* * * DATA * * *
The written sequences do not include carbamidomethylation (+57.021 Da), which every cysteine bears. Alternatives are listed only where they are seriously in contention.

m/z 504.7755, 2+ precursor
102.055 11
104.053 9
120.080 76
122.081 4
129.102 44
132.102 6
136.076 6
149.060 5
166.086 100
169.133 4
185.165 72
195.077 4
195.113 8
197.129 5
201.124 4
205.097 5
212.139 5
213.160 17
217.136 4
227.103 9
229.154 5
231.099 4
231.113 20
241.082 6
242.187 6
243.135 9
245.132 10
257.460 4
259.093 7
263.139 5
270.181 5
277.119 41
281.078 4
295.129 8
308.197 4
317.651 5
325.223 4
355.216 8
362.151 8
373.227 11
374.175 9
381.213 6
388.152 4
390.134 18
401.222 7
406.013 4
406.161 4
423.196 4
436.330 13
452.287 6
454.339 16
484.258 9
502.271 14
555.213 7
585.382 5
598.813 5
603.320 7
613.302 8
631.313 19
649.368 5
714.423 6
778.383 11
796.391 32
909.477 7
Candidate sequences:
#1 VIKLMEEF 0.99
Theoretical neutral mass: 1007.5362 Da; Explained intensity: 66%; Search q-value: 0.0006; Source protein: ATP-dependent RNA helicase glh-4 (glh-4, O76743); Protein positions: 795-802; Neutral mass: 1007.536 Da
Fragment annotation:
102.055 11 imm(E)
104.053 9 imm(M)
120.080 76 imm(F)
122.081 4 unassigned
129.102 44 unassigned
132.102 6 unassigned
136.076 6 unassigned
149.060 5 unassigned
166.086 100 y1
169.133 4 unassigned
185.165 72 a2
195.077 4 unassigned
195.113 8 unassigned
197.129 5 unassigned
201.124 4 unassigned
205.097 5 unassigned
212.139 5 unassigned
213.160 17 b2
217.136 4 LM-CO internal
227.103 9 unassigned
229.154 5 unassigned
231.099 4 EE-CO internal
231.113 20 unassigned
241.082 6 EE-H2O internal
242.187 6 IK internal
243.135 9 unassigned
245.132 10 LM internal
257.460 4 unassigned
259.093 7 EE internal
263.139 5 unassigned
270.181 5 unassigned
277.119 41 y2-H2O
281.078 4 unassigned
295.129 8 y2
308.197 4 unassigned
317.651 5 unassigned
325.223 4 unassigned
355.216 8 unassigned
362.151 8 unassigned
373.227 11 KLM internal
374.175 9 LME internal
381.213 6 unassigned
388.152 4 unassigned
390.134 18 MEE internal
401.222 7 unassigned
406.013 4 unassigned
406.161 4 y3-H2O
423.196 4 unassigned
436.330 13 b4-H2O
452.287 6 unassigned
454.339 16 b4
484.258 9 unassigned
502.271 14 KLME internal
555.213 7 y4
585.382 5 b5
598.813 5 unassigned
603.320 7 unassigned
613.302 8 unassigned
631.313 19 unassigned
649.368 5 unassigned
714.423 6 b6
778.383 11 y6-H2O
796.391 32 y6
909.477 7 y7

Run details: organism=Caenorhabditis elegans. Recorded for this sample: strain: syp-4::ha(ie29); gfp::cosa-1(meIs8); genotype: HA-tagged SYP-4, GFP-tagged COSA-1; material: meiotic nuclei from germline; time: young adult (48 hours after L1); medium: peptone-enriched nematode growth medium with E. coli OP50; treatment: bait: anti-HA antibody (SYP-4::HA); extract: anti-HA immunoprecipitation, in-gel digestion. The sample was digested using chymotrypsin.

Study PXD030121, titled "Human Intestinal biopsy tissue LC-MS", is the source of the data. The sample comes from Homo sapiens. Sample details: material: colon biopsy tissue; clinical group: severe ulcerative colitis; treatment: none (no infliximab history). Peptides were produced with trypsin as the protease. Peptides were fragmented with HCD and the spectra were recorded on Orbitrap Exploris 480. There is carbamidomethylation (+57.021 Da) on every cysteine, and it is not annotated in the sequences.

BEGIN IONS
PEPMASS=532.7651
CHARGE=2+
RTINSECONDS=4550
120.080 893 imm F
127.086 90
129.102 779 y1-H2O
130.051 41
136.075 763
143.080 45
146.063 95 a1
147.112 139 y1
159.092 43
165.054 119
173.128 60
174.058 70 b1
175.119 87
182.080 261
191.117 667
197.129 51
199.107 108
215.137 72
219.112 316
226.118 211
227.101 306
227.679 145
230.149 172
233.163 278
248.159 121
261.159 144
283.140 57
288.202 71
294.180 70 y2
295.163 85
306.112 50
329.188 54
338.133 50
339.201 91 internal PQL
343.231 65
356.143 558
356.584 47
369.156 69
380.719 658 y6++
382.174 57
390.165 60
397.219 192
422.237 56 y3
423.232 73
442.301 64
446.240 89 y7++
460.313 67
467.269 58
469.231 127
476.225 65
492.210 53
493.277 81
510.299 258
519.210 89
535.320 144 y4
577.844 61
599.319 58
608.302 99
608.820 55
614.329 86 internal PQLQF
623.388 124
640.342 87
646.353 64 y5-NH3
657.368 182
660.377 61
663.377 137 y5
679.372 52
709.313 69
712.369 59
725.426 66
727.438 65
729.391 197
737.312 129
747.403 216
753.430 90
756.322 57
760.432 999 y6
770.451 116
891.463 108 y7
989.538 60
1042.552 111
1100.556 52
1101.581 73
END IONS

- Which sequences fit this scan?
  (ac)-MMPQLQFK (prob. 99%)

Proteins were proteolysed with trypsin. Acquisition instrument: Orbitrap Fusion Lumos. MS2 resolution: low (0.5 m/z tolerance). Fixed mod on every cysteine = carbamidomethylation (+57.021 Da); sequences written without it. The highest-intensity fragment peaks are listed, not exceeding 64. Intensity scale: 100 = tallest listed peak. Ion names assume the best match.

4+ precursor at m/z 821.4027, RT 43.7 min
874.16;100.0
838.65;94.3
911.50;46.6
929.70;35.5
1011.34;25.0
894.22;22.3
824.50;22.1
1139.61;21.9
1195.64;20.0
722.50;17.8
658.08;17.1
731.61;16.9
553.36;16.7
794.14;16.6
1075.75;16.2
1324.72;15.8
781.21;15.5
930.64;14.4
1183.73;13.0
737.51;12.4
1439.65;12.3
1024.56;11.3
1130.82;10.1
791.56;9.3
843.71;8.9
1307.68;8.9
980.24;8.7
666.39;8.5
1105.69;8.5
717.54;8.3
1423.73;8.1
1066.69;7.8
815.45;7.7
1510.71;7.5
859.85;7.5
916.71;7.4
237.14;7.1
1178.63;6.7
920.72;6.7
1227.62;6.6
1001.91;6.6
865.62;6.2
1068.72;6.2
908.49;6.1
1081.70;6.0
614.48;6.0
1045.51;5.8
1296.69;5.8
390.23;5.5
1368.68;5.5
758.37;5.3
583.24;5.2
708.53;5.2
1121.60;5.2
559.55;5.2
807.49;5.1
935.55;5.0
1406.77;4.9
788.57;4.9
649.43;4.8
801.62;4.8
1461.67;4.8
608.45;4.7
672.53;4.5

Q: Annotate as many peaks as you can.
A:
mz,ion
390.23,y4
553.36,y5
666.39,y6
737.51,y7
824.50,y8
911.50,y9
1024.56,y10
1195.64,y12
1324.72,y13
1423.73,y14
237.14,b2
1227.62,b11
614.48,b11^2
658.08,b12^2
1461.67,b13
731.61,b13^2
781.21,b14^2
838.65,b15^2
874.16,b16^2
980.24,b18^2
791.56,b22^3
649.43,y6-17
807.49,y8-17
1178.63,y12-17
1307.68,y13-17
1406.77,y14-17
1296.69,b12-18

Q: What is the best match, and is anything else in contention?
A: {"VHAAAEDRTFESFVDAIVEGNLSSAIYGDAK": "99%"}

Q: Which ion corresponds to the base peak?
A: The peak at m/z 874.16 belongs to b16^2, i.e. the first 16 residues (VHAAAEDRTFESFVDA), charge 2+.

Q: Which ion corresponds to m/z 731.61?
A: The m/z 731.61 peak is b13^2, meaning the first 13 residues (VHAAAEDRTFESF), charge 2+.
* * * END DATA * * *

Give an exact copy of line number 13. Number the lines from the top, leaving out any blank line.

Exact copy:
185.165 72